Robinson and Dale Head

Walk Date – 15th October 2015

Distance – 8 miles

Weather – dry, warm and sunny after a frosty start


The good weather continues thanks to the high pressure system which is still sitting over the country, so we drove over to Little Town in the Newlands Valley for a walk up to Robinson and Dale Head. Another clear bright morning, plenty of blue sky and sunshine but there was frost on the fields and the temperature down at freezing level in the shade as we started out.


Fleeces, jackets, hats and gloves were on to begin with as we would be walking up alongside Scope Beck which would be in the shadow of Hindscarth for most of the way up to the reservoir. The sun was already high enough for Robinson, on the right hand side, to be getting the benefit so we knew once we had passed by the reservoir we would also be in the sunshine.

Robinson in close up.

Holiday cottage alongside the footpath below High Snab.

Shouldn’t Eric Morecambe be standing here?

Walking along the path above Scope Beck towards Robinson.

A look back down the valley. Catbells is in shadow on the right with Blencathra just behind it.

We’re still walking above Scope Beck which you can see down on the left. This is a lovely route, the path rises gently through a quiet valley, and it doesn’t feel like you’re having to put in much effort for the height you are gaining.

Another look back as we gain more height. Hindscarth is still casting its shadow so its a bit nippy down here.

The path takes us alongside Scope Beck reservoir where a couple of sheep are having breakfast on the dam wall.

Another view of the reservoir as we continue along the path.

Looking ahead to Blea Crag which forms part of Robinson. No, we’re not climbing up that. The path passes below it and then branches off to the right a little way beyond it.

We climbed higher and so did the sun, and at last we are out of Hindscarth’s shadow.

Ahead of us is Littledale. The long sweep on the skyline is Littledale Edge which we’ll be walking across later on.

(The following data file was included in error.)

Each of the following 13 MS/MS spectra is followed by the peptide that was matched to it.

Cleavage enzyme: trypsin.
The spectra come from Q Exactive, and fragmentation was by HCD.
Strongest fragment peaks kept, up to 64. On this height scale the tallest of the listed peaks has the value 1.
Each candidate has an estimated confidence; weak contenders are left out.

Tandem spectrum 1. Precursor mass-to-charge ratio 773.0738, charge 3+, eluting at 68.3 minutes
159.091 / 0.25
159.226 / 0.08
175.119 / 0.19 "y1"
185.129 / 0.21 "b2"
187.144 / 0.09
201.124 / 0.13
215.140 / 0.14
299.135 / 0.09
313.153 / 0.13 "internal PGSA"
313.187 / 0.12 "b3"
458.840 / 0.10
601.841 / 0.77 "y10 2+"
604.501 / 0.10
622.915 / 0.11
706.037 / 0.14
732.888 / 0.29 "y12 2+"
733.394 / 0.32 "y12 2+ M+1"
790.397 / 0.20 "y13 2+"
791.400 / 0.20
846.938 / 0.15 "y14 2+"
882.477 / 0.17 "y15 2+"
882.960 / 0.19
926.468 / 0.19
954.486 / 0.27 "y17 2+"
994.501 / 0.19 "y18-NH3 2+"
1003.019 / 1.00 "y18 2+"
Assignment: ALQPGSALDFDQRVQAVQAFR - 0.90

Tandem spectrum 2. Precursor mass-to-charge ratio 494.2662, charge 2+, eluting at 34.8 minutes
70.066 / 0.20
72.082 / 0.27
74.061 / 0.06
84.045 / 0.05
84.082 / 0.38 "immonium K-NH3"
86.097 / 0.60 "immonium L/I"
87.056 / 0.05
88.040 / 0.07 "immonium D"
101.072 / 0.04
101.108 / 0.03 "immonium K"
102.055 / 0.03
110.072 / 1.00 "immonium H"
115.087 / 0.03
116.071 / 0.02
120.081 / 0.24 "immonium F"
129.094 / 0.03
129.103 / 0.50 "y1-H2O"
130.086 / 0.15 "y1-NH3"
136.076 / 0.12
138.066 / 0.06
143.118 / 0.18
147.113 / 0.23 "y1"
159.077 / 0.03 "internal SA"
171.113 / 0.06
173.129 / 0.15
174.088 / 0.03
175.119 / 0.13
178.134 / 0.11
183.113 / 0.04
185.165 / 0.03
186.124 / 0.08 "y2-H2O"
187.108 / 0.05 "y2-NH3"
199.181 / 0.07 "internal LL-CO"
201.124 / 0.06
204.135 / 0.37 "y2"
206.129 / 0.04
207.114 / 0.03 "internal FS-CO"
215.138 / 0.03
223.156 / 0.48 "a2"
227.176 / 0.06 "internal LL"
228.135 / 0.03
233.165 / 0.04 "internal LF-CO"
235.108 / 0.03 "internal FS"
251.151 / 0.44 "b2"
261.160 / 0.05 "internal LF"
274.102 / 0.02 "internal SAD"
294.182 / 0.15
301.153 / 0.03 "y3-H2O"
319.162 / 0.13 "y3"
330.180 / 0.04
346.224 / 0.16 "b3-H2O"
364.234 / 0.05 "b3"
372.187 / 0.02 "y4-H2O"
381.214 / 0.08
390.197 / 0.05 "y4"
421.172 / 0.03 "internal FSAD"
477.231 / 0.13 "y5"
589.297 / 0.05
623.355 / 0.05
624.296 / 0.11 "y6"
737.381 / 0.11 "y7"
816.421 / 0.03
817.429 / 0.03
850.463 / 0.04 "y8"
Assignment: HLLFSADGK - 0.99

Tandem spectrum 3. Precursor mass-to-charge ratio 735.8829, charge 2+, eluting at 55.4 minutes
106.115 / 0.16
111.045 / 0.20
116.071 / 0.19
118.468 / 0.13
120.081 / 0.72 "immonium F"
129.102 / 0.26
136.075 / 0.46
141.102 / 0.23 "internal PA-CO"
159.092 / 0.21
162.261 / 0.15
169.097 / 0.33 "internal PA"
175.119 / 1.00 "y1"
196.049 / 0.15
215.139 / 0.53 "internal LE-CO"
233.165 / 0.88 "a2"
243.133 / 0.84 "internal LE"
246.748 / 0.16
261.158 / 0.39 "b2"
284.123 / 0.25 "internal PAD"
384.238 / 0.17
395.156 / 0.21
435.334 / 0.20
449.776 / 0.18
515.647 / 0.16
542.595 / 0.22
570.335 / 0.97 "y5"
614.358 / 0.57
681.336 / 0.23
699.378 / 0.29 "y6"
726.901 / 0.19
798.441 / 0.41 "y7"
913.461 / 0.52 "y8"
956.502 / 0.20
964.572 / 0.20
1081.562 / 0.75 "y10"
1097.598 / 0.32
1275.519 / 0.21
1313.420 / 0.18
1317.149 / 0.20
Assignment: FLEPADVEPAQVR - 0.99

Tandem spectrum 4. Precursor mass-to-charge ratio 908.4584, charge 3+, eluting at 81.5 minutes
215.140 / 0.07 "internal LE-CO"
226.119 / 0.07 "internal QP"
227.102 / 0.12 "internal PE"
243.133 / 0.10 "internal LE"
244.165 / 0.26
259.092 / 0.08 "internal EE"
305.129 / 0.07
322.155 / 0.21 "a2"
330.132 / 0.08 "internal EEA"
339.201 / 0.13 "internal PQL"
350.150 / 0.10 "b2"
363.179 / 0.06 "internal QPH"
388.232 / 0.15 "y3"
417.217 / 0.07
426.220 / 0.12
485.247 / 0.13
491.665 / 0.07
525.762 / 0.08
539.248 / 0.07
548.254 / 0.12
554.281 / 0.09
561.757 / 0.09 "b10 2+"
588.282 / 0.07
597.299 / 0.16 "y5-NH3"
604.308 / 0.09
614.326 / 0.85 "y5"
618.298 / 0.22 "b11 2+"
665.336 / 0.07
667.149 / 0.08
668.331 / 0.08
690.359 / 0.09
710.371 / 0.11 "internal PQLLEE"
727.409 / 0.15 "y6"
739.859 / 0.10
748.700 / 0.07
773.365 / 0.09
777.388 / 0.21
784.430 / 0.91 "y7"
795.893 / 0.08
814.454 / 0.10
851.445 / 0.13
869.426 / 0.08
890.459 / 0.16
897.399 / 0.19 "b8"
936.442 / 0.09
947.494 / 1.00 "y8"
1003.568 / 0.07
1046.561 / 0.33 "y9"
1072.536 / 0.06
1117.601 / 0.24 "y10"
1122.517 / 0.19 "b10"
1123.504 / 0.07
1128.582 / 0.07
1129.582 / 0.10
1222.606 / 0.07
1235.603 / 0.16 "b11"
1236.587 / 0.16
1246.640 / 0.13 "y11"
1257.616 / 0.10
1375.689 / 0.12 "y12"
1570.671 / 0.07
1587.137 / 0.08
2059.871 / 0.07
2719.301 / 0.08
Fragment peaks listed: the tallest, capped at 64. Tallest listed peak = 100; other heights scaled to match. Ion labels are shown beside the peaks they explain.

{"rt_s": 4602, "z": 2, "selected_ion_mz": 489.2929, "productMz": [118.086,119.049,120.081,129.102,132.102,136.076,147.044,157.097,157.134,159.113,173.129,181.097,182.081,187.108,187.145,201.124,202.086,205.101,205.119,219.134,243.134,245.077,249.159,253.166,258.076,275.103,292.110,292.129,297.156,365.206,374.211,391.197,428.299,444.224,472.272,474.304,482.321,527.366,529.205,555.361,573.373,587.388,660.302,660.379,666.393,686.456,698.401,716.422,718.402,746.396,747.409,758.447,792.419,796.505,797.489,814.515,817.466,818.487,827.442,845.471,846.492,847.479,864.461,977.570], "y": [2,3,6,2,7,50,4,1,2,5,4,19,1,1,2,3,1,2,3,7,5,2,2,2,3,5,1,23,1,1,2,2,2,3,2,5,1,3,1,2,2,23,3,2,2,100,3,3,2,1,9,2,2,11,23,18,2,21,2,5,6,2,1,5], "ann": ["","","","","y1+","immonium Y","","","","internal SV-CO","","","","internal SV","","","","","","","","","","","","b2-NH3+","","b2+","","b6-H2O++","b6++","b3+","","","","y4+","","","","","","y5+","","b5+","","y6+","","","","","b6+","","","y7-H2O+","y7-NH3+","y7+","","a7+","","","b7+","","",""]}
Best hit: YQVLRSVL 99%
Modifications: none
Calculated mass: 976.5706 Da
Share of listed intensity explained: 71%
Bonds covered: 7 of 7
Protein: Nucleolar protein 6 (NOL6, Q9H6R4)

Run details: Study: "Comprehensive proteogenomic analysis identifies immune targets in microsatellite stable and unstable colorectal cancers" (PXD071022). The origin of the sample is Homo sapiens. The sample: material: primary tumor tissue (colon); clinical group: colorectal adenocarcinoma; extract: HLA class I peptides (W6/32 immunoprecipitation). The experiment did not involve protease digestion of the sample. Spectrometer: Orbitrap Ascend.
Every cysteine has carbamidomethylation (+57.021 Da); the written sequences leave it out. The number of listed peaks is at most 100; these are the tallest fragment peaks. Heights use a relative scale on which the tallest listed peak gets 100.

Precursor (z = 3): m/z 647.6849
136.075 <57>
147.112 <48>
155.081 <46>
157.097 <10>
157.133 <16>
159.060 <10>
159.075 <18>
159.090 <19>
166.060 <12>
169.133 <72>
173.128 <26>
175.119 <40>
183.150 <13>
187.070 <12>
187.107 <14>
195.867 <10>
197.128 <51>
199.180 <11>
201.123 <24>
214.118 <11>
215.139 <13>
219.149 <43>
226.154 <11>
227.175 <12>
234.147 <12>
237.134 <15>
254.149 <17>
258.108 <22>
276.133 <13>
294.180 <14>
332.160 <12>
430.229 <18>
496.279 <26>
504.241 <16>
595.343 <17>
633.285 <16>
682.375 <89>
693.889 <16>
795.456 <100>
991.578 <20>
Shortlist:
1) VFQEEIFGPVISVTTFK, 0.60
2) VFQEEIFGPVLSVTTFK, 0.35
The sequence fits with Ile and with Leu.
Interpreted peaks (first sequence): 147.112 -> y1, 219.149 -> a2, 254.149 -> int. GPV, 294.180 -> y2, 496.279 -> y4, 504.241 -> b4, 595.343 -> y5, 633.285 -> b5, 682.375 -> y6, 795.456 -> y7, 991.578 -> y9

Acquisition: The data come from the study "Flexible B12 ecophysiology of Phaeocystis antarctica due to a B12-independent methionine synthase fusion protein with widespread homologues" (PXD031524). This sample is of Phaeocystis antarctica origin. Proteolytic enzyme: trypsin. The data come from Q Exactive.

We’re now climbing out of Littledale and making for the main ridge path which comes up from High Snab Bank. From here we’re looking straight across at Hindscarth, behind it is the Maiden Moor – High Spy ridge, and on the horizon are the Dodds and the Helvellyn range.

We’ve now joined the main path which comes over High Snab Bank, that’s the long ridge below us, and Blea Crag, where the path looks as though it just drops off over the edge.

Continuing up Robinson we get a view of Crummock Water. The bend in the road down there is Newlands Hause which has a number of cars parked down there today. That’s the start of another route up Robinson.

Plenty of fells on view from here. The nearest one is Whiteless Pike. The little rocky one in the middle is Rannerdale Knotts, and behind that is Mellbreak.

Whiteless Pike is now on the left and leads up to Wandope on the right. Behind both of them is Grasmoor.

Moving a little to the right and now Crag Hill is on the left with its ridge leading down to Sail, while over on the far right is Grisedale Pike.

Moving even further to the right now and we have Scar Crags to the left, which leads on to Causey Pike on the right.

From the same spot but now looking northwards over the vale of Keswick. You certainly get a lot of view for your money up here.

On the broad plateau of Robinson now and the man from the water company is checking the water level. Only joking, he doesn’t really work for a water company. Notice that fleeces, jackets, hats and gloves are no longer required. Its warmer than it was in summer.